An easement is a defined right of way over all or a designated section of your site that gives third parties legal rights to access the land within the easement. Easements are created on sites for a variety of reasons and purposes but the most common modern use is by infrastructure providers to create rights of access to services such as electricity lines, gas lines and water and sewer mains. The establishment of an easement on a site within a residential subdivision provides infrastructure suppliers the legal right to access and dig up the assets to conduct repairs, upgrades or maintenance. An easement also serves as notice to the landowner or prospective purchaser that there are access rights on their land and, very often underground assets that need to be considered before building. The presence of an easement provides those suppliers the ability to withhold consent for the construction of any buildings or works within the easement that the provider concludes will impair the underground asset or restrict access to the asset. Easements can occur anywhere within a site. The infrastructure and the suppliers that control it are listed in the table below, depending where in metropolitan Melbourne you are located:
|Drinking water & Sewer
South East Water
City West Water
|Flooding and Stormwater
Your local Council
If you are building within or over an easement that is in the favour of one of the above-mentioned authorities you are required to apply to them for approval prior to commencing construction. It is important to note that consent for a build over an easement is a separate approval to a planning permit application and approval of your planning application does not mean your build over easement application will be approved. The most common type of easement affecting suburban properties is an easement of sewer and drainage shown in the image below. In this example the easement runs parallel to both the rear and side boundaries.
Within metropolitan Melbourne the rules largely prohibit the construction of any permanent or habitable structures over a sewer and water mains or within a 600mm horizontal distance of a mains connection. Eaves are typically allowed to encroach an easement by a maximum of 600mm. The local council also discourage the construction of any permanent or habitable structures over a stormwater pipe. The below diagram is from Bayside City council and outlines what they will and will not permit over an easement protecting a stormwater pipe.
The construction of permanent structures over stormwater pipes is allowed by some metropolitan councils where the dimeter of the underground stormwater pipe is equal to or less than 375mm. The City of Monash will allow the construction of a garage over a stormwater pipe that is less than 375mm diameter. This does not mean that you do not need to apply to council for consent to build over the easement, nor does it mean that council will definitely support your application but it does define some of the parameters council rely on when assessing applications.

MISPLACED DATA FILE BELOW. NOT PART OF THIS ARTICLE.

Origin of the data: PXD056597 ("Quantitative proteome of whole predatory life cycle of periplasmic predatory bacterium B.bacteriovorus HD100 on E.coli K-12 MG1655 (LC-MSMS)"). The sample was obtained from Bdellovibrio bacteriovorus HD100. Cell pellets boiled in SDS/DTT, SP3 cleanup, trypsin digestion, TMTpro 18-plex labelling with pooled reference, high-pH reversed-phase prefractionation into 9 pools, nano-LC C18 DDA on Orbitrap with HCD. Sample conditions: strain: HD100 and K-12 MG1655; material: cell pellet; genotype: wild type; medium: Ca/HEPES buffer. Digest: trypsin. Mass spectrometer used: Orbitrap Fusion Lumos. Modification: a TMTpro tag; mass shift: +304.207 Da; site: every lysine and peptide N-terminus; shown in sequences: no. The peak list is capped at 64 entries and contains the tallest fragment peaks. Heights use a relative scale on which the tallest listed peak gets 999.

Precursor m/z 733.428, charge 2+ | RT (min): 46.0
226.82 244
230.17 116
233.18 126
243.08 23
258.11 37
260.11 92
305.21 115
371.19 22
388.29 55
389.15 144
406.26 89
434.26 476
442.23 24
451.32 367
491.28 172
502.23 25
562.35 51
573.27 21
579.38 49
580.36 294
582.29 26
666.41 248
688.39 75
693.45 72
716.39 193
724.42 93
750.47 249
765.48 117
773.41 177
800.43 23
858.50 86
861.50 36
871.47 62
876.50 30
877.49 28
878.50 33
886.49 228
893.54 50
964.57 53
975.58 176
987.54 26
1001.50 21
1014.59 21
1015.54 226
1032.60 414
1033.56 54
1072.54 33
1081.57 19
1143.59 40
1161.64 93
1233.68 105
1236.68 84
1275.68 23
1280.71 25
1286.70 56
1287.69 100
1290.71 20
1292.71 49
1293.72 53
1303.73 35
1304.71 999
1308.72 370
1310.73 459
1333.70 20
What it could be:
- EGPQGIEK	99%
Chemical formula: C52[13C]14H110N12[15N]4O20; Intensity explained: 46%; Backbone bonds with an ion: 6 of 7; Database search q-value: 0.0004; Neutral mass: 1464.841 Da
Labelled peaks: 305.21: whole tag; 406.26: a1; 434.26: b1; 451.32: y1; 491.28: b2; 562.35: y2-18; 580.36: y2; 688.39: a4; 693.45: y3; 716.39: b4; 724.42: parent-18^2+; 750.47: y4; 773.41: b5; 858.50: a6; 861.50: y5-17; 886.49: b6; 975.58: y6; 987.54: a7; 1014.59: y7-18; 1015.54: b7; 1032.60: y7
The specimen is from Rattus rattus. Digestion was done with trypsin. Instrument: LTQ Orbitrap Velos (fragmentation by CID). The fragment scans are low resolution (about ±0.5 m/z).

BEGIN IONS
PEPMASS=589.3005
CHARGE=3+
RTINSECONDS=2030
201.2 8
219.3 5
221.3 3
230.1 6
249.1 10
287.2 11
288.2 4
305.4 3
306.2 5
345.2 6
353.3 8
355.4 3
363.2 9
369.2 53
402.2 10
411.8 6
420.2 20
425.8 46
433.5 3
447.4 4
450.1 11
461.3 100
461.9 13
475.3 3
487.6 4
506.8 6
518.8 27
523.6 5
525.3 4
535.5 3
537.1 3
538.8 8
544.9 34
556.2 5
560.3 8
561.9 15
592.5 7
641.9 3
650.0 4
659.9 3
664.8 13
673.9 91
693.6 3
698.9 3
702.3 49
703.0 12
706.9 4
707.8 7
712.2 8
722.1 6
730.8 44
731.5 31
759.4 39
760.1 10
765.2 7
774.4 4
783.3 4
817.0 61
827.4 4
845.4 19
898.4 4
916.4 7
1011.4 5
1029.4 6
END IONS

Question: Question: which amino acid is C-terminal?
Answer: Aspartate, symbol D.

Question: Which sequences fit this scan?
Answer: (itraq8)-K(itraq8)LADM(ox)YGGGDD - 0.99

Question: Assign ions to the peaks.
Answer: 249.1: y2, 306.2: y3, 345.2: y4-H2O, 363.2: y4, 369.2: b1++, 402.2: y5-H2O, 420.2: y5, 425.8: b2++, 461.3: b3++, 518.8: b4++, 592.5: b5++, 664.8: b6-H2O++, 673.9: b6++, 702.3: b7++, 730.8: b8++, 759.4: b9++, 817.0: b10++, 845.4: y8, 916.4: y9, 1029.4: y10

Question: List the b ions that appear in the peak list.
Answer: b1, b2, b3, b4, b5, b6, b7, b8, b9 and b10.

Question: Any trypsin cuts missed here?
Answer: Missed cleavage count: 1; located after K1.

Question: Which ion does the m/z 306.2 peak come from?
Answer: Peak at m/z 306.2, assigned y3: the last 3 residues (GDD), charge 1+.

Why can’t you build permanent or habitable structures over an easement?
The infrastructure providers want to make sure they can get access to the underground assets for repair or upgrade and don’t want to be in a position where they have to demolish a home to get access. This includes access for excavators or other heavy duty equipment. The infrastructure providers will consider and allow lightweight structures such as car ports, fences and garden sheds within easements because these types of structures can be removed easily and quickly if required without major disruption to the landowner.
Can you plant trees in easements?
You do not need approval from the infrastructure providers to plant trees within the easement. However all the providers discourage the planting of large trees within easements because over time roots will disrupt underground pipes and lead to damage or restricted water flow. In an extreme example an infrastructure provider can remove or require you to remove trees within an easement.
Can you remove an easement from your site?
You can remove an easement if you have the agreement of the infrastructure provider that has benefit of the easement or if it is a historical easement that is superfluous. An example of these types of easements can be carriageway easements that were created along the rear of inner urban properties to allow for horse and cart deliveries and pickups in the 19thcentury. Such easements are no longer used and landowners will typically fence off this section as part of their yard. The formal removal of these easements can be completed through a simple planning application and updated title plan being created by a registered land surveyor.